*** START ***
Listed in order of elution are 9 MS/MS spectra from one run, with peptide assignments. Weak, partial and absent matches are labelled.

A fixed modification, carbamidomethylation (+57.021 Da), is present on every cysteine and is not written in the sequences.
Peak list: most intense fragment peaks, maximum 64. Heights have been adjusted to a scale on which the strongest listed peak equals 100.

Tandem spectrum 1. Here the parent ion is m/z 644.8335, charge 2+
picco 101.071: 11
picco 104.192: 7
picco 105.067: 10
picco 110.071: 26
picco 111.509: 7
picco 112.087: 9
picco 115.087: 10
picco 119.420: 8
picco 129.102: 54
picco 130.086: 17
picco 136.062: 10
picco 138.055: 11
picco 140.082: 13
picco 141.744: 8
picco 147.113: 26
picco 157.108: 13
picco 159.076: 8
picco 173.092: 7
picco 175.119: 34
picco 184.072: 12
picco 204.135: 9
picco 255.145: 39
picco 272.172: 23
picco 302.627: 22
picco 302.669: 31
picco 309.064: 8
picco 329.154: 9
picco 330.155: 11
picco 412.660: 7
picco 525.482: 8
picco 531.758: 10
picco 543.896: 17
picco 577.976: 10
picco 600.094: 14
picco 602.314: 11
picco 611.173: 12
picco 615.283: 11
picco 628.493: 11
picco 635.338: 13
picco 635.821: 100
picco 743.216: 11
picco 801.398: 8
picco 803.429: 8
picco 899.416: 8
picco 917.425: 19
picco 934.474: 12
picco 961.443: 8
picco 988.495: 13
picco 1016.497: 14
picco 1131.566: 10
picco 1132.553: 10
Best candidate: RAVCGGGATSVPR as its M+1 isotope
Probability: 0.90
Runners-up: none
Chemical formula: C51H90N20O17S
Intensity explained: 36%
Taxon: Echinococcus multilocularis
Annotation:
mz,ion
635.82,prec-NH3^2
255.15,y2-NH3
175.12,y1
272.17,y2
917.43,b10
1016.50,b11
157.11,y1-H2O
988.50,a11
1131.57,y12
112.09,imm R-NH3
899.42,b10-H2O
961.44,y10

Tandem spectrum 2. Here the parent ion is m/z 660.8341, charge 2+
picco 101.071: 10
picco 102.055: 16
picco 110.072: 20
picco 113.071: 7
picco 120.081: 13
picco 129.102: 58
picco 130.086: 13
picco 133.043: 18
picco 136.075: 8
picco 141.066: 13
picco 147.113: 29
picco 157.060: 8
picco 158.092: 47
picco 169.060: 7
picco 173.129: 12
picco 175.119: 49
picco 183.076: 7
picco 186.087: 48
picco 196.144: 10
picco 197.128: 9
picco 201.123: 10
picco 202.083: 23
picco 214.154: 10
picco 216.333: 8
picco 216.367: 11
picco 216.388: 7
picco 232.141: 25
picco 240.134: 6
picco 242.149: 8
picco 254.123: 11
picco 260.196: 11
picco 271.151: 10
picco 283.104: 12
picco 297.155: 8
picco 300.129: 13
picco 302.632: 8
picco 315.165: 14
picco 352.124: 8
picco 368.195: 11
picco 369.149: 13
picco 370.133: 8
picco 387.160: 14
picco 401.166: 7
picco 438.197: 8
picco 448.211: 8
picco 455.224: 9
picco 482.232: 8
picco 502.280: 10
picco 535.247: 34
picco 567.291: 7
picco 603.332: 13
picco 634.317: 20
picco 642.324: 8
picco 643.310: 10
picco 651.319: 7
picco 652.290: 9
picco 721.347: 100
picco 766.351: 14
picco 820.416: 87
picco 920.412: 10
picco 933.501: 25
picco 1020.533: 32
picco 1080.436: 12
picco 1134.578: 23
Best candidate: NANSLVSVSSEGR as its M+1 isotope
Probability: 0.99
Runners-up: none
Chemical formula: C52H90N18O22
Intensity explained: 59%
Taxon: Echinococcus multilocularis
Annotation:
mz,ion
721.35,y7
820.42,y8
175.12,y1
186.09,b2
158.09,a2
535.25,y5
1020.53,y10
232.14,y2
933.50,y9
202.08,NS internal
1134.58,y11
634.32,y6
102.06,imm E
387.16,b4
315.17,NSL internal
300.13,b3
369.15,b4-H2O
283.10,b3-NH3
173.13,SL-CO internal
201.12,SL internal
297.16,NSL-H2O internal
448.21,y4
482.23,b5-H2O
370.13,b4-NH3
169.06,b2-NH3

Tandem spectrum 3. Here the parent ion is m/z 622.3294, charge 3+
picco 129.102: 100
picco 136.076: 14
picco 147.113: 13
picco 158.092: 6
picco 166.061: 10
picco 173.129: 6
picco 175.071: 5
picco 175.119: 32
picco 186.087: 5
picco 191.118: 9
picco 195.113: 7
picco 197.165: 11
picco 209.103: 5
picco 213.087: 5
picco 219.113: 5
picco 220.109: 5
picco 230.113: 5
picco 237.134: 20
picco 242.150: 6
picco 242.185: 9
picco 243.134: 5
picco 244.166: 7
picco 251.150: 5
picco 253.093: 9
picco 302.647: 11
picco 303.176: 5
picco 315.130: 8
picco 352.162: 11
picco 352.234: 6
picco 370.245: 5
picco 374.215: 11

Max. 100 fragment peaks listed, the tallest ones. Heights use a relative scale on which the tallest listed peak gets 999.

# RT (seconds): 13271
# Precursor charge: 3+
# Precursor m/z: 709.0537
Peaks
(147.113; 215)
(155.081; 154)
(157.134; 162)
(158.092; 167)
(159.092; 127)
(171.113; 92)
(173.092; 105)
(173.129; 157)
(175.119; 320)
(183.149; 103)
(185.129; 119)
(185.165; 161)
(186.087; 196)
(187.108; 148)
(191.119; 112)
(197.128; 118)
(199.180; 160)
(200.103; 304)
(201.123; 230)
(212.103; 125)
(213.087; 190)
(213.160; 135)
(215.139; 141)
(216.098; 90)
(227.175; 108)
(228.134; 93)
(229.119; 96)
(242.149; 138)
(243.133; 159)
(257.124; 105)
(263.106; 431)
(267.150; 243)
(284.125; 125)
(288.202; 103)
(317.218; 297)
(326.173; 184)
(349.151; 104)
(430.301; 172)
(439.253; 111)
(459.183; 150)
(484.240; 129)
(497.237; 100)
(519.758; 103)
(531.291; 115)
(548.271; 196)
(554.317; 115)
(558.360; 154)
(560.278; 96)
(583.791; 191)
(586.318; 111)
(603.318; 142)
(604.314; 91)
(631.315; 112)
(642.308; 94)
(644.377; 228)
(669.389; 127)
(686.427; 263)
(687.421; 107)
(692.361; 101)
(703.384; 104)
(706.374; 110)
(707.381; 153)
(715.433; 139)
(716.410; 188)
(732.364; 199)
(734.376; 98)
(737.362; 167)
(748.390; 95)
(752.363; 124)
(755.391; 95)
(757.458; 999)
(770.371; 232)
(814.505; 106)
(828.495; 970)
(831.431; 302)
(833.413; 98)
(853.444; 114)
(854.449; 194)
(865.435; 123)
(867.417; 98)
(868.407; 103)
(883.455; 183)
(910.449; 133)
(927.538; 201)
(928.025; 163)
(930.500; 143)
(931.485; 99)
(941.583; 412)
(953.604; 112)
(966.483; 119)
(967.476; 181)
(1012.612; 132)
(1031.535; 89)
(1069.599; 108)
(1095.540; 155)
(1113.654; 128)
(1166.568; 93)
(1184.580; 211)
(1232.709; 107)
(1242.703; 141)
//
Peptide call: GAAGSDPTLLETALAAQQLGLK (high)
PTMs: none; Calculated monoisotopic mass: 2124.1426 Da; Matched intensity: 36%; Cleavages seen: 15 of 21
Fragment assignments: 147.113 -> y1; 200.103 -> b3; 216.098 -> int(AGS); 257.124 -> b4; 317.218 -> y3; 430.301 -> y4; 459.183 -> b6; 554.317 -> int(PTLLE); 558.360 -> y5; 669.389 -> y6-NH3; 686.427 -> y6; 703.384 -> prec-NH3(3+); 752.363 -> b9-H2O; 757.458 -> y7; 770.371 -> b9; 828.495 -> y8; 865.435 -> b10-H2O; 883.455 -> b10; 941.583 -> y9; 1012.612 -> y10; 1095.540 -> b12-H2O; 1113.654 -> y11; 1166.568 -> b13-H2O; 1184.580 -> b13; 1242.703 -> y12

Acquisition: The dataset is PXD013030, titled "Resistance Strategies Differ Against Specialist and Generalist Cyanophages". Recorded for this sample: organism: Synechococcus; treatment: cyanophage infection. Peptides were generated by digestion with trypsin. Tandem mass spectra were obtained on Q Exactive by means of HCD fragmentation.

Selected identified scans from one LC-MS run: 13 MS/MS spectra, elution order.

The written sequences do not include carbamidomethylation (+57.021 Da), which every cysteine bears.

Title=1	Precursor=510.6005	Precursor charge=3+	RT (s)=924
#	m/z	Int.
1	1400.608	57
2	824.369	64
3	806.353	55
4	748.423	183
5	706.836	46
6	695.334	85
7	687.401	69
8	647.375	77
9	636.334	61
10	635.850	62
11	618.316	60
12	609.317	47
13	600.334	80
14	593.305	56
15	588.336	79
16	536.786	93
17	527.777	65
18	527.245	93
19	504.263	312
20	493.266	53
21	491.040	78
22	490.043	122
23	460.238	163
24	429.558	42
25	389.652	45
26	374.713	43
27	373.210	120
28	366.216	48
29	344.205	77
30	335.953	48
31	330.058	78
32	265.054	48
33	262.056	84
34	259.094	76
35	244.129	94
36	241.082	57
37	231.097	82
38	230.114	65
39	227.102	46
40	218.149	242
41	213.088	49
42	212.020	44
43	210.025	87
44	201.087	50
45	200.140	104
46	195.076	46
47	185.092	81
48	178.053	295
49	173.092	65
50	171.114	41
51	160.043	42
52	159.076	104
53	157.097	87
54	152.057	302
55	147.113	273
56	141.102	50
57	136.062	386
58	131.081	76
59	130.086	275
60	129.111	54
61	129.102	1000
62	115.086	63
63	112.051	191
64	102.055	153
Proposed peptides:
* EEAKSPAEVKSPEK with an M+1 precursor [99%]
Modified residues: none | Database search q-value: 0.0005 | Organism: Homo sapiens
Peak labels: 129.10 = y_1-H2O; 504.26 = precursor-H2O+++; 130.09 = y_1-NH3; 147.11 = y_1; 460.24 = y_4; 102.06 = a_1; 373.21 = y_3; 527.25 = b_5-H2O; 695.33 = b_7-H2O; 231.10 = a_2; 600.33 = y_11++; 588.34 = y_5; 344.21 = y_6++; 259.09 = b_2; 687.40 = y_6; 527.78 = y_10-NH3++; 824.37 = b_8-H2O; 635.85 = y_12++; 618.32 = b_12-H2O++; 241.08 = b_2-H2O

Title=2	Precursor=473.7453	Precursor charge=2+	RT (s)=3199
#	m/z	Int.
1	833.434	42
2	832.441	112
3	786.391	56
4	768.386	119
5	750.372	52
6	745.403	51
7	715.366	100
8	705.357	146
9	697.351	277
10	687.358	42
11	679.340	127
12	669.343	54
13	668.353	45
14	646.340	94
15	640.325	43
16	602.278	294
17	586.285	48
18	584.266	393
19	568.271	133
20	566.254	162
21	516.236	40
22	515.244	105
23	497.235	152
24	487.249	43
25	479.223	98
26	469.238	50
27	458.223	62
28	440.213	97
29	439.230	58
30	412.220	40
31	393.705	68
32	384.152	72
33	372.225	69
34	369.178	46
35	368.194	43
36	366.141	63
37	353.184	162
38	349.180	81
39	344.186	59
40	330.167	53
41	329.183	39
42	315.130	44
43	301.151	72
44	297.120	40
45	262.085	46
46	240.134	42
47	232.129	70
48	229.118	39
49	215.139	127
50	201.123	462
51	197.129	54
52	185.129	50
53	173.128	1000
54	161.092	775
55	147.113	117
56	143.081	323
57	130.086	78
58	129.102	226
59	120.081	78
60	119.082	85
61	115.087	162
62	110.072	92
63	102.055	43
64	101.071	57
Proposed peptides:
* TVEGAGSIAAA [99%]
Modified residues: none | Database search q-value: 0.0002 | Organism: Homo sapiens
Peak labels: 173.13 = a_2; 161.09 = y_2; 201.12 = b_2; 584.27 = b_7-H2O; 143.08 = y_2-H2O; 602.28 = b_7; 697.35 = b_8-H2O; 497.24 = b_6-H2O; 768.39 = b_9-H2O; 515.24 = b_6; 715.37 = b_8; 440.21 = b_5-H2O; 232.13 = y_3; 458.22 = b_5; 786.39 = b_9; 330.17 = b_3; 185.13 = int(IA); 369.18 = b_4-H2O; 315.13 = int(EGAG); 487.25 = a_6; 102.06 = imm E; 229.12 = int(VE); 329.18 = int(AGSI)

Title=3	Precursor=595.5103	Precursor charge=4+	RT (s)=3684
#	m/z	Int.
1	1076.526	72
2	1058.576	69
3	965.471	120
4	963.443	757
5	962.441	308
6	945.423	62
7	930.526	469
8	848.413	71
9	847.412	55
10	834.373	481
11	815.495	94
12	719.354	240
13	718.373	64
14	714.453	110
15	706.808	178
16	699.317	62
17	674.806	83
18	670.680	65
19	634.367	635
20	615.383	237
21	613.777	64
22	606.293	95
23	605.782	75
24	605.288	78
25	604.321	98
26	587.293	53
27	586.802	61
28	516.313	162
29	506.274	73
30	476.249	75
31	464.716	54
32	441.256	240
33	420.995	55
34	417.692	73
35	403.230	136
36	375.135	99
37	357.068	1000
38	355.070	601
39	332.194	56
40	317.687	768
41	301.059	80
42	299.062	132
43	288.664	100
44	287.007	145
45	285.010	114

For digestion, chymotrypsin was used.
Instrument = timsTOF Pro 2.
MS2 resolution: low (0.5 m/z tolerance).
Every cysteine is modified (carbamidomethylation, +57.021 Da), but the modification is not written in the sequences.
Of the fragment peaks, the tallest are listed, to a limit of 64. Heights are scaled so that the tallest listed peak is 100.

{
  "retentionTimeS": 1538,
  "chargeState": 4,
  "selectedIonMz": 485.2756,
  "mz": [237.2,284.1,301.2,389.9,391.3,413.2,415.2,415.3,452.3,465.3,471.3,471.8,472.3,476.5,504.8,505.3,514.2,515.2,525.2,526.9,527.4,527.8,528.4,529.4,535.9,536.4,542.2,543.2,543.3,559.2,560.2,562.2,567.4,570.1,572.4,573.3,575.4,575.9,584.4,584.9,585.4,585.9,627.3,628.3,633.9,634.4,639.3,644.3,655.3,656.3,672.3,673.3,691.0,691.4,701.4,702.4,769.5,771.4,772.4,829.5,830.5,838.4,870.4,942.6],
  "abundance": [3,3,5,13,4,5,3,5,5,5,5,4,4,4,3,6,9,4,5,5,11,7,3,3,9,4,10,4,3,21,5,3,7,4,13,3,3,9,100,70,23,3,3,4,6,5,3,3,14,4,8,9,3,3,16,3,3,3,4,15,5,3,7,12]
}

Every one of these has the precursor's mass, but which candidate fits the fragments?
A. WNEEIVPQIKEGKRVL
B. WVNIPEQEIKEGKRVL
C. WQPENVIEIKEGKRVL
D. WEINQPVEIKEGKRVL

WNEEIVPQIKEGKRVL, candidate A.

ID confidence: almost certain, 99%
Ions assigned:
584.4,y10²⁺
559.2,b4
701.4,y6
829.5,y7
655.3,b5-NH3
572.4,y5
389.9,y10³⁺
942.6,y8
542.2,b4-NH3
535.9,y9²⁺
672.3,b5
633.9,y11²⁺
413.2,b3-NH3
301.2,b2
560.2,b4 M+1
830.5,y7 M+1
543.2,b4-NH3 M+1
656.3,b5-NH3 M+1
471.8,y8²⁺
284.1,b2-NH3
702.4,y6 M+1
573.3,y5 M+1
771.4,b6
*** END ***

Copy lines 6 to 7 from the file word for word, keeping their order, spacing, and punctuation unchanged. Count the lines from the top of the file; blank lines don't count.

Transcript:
picco 104.192: 7
picco 105.067: 10